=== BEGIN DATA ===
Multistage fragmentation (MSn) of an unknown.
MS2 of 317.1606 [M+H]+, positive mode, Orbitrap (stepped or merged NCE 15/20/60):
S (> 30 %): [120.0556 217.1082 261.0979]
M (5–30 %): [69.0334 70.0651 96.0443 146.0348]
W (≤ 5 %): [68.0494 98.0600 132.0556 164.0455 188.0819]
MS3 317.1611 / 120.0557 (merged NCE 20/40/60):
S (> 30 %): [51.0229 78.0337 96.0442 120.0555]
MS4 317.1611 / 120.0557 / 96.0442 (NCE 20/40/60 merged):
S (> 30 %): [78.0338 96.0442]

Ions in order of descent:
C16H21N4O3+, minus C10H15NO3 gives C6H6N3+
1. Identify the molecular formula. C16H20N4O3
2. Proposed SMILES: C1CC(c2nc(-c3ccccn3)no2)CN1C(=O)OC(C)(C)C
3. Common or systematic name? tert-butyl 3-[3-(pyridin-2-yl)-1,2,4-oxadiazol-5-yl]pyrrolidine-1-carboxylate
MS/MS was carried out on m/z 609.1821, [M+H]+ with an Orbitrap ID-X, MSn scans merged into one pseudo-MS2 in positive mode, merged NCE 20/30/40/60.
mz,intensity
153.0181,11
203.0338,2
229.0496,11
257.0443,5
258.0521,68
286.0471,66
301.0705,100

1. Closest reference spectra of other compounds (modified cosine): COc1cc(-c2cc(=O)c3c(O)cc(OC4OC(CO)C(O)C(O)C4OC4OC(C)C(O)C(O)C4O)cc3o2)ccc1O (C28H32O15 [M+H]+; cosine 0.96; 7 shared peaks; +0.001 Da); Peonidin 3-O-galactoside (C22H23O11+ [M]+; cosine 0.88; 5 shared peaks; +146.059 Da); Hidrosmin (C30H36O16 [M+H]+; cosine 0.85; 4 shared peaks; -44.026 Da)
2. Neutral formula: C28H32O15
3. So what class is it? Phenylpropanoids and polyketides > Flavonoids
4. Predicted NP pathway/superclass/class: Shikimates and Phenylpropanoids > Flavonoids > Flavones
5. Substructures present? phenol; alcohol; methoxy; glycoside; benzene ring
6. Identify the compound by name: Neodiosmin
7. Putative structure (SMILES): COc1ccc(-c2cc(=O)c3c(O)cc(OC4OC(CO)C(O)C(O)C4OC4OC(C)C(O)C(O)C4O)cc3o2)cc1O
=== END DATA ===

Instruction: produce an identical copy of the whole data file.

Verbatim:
Multistage fragmentation (MSn) of an unknown.
MS2 of 317.1606 [M+H]+, positive mode, Orbitrap (stepped or merged NCE 15/20/60):
S (> 30 %): [120.0556 217.1082 261.0979]
M (5–30 %): [69.0334 70.0651 96.0443 146.0348]
W (≤ 5 %): [68.0494 98.0600 132.0556 164.0455 188.0819]
MS3 317.1611 / 120.0557 (merged NCE 20/40/60):
S (> 30 %): [51.0229 78.0337 96.0442 120.0555]
MS4 317.1611 / 120.0557 / 96.0442 (NCE 20/40/60 merged):
S (> 30 %): [78.0338 96.0442]

Ions in order of descent:
C16H21N4O3+, minus C10H15NO3 gives C6H6N3+
1. Identify the molecular formula. C16H20N4O3
2. Proposed SMILES: C1CC(c2nc(-c3ccccn3)no2)CN1C(=O)OC(C)(C)C
3. Common or systematic name? tert-butyl 3-[3-(pyridin-2-yl)-1,2,4-oxadiazol-5-yl]pyrrolidine-1-carboxylate
MS/MS was carried out on m/z 609.1821, [M+H]+ with an Orbitrap ID-X, MSn scans merged into one pseudo-MS2 in positive mode, merged NCE 20/30/40/60.
mz,intensity
153.0181,11
203.0338,2
229.0496,11
257.0443,5
258.0521,68
286.0471,66
301.0705,100

1. Closest reference spectra of other compounds (modified cosine): COc1cc(-c2cc(=O)c3c(O)cc(OC4OC(CO)C(O)C(O)C4OC4OC(C)C(O)C(O)C4O)cc3o2)ccc1O (C28H32O15 [M+H]+; cosine 0.96; 7 shared peaks; +0.001 Da); Peonidin 3-O-galactoside (C22H23O11+ [M]+; cosine 0.88; 5 shared peaks; +146.059 Da); Hidrosmin (C30H36O16 [M+H]+; cosine 0.85; 4 shared peaks; -44.026 Da)
2. Neutral formula: C28H32O15
3. So what class is it? Phenylpropanoids and polyketides > Flavonoids
4. Predicted NP pathway/superclass/class: Shikimates and Phenylpropanoids > Flavonoids > Flavones
5. Substructures present? phenol; alcohol; methoxy; glycoside; benzene ring
6. Identify the compound by name: Neodiosmin
7. Putative structure (SMILES): COc1ccc(-c2cc(=O)c3c(O)cc(OC4OC(CO)C(O)C(O)C4OC4OC(C)C(O)C(O)C4O)cc3o2)cc1O